Posts for boy toys

Here’s why I (kinda) get “Girl” Legos

Learning, Play Time - Lynn Johnson - February 9, 2015

Remember a few years back when Lego unleashed “girl legos” on the market – the “Friends” line that Lego released a few years ago to market their product specifically for girls? Do you remember how mad feminists like me were?  It seemed like the company figured that all they had to do was change the colors of Legos bricks from brown and blue to pink and purple, package them in pink and purple boxes and BOOM – they had Legos…for girls.

I was never a Lego kid myself.  I have always thought they are super cool, in theory, but I have never been able to put them into practice.  And still, I was totally infuriated along with the rest of them.


This all changed when, a few months ago, I started playing Legos with my daughter.

“The Squirrel” had inherited a whole bunch of classic, aka “boy”, Legos from a friend of ours and was immediately drawn to them.  Because I was never down with Legos myself, when she first asked me to play, I panicked.

“B-b-but, I c-c-can’t do Legos.”

Being the Go Girl! I am, I didn’t actually say this out loud, thank god.  Instead, I faked it.  I jumped in, and tried it anyway.  I tried to build a boat or house or whatever.  I just couldn’t figure out how to put the bricks together in such a way that made them look like the thing I was trying to build in my mind.  I got bored and frustrated she and I didn’t play Legos for awhile.

Then, my daughter was gifted with one of those Legos kits where they give you the step-by-step instructions for how to build the thing that’s on the front of the box.  But, those were even worse…for me…anyway.  The pieces are so small that my daughter can’t manipulate them and I can’t see them to help her because I am in my 40’s and my eyes don’t work like that anymore.  Plus, neither of us are any good at following directions.  She can’t read and “doesn’t want to do anything anyone tells [me] to do.”  Direct quote.

I can read but I am totally directionally challenged.  Not because I am rebellious like “The Squirrel,” per se.  It’s just that my brain doesn’t work like that.  A.D.D., perhaps?  I don’t know.  All I know is that written, step-by-step instructions allude me.  I can’t follow a recipe.  I can’t put Ikea furniture together.   If there is not someone in front of me – either live or on video – showing me how to do something, I just won’t get it.  We know that there are multiple intelligences and I discovered years ago that I favor an interpersonal learning style.  I learn best by hanging out with other people.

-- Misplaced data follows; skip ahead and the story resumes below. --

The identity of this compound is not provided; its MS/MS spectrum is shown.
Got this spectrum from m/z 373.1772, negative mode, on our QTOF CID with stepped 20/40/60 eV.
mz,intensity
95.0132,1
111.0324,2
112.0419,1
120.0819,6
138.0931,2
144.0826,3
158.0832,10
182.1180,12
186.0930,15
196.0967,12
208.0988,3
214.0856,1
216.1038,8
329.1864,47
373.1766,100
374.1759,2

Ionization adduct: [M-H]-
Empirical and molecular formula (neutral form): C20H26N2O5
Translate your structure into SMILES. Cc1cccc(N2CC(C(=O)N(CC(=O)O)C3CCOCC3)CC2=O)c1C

I don’t know my daughter well enough yet to know her exact learning style but I do know one thing from observing her play with Legos.  Whatever she is building, it always has everything to do with people and those people’s relationships.  She never builds boats or houses or whatever just for the sake of building them.  She builds them so that her imaginary people can become families and have places to eat and sleep and fight with each other and say sorry and forgive each other and start again.

When she looks through her collection of classic Legos for the Lego people to put in these structures she is building,  she only finds “boys” with mean faces and harsh uniforms.  “Where are the girls?” she asks.  “Please help me find a girl!”


So, I have to admit that I was quite grateful when she received her first set of “girl Legos.”  (Yes, she does get a lot of gifts!).  Finally, she had some girls she could add to her structures.  I didn’t really mind that the bricks were mostly pink and purple because they added some color diversity to the mostly grey, blue, and brown that dominated her huge box of classic Legos.  The “girl Legos” have not limited her options as a girl.  Instead, they have honored her play style and have allowed her imagination to grow.

Now even I see the Lego bricks in a new way.  I don’t get so intimidated about what I can or can’t build.  Instead, the bricks become a vehicle for dramatic play and I can find my way in.  I can engage longer with the toys and, ultimately, with my daughter.

All of this is not to say that Lego is completely off the hook.   Their products include the “Heartlake Shopping Mall” and “Stephanie’s Beachhouse” but there is no soccer field or Oval Office kit to be seen.  The girls pretty much all look the same – some a little browner than others perhaps.  So, yes, I get “girl legos” but, we have a long way to go.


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